This settles years of litigation that had bounced up to the U.S. Supreme Court. The Court declined to hear the case and bounced it back to NJ’s top court.

The homeowners are required to pay the levied fine. As well, they must repair the wetlands they illegally filled in on their property. Going forward, DEP officials will need to notify property owners before inspections.

In our post-Sandy world, this is an important decision about how NJ citizens need to balance the rights of property owners versus the rights of everyone else.

 

The NJ Department of Environmental Protection today issued updated finding on the state’s most threatened and endangered species. Bald eagles and Cooper’s hawks are doing better but new bird species join the list.

As this week is all about the intersection of science and policy for me, I noticed that science is the caboose in the press release’s headline. I think that’s appropriate from a communications perspective. I’m just glad to see science made the cut.

DEP Adopts Updated Threatened and Endangered Species List, Revises Species Listings Based on Science <–caboose

Read the press release

The Department of Environmental Protection this week adopted revisions to its list of threatened and endangered species, upgrading the status of several species such as the bald eagle and the Cooper’s hawk to reflect improvements in their populations and adding new species to the list such as the red knot and American kestrel to reflect concerns about declines.

“This update to the state’s lists of threatened and endangered species uses the best scientific methods available to provide us with an accurate assessment of the health of our wildlife,” said DEP Commissioner Bob Martin. “The success of our threatened and endangered wildlife is an important indicator of the health of our overall environment.  We have many positive takeaways from this most recent update to the lists, but we are also reminded that much work still lies ahead of us.”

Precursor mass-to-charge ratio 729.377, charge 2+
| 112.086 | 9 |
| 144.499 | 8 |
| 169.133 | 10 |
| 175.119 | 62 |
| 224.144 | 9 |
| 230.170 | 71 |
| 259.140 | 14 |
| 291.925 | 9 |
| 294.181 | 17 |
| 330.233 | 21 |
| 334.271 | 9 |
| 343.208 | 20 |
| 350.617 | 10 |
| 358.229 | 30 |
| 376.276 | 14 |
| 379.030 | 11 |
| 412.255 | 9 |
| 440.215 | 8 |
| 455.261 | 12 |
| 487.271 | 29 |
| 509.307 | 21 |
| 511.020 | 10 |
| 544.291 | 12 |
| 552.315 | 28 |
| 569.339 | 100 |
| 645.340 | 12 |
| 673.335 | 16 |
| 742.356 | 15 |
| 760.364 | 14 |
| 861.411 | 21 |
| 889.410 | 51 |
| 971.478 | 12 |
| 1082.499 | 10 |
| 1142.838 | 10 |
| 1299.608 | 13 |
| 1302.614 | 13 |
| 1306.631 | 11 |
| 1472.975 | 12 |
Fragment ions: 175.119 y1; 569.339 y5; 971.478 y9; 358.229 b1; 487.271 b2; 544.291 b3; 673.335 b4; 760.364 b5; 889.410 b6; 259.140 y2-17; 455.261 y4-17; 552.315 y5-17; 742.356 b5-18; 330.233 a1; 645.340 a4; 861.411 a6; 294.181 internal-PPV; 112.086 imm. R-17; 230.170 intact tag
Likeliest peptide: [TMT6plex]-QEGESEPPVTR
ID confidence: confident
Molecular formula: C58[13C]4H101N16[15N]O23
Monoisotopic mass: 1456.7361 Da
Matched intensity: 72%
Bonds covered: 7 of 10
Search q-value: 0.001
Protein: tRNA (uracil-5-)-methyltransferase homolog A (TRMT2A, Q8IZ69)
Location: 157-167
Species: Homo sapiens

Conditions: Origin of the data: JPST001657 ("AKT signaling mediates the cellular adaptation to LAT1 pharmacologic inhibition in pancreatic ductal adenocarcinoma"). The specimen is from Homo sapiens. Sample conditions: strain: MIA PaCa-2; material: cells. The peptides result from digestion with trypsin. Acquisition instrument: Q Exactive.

How does the DEP make these assessments?

The Department, which this week also released a major update to its Landscape Project species habitat mapping tool, made the species status changes based on a scientific review that considered population levels, trends, threats, and habitat conditions.

And how does this science inform policy?

The threatened and endangered species lists are important tools in guiding a variety of state, federal and local agencies to make sound decisions on projects and better protect wildlife and their habitats.

So then, how can we help science and policy stakeholders work together? By giving them tools.

As part of its efforts to continually use the best science in managing the state’s resources, the DEP has also released the newest version of its Landscape Project, an interactive ecosystem-based mapping tool that assists government agencies, planners, conservation groups, the public and others in making decisions that will protect wildlife. This tool can be used immediately.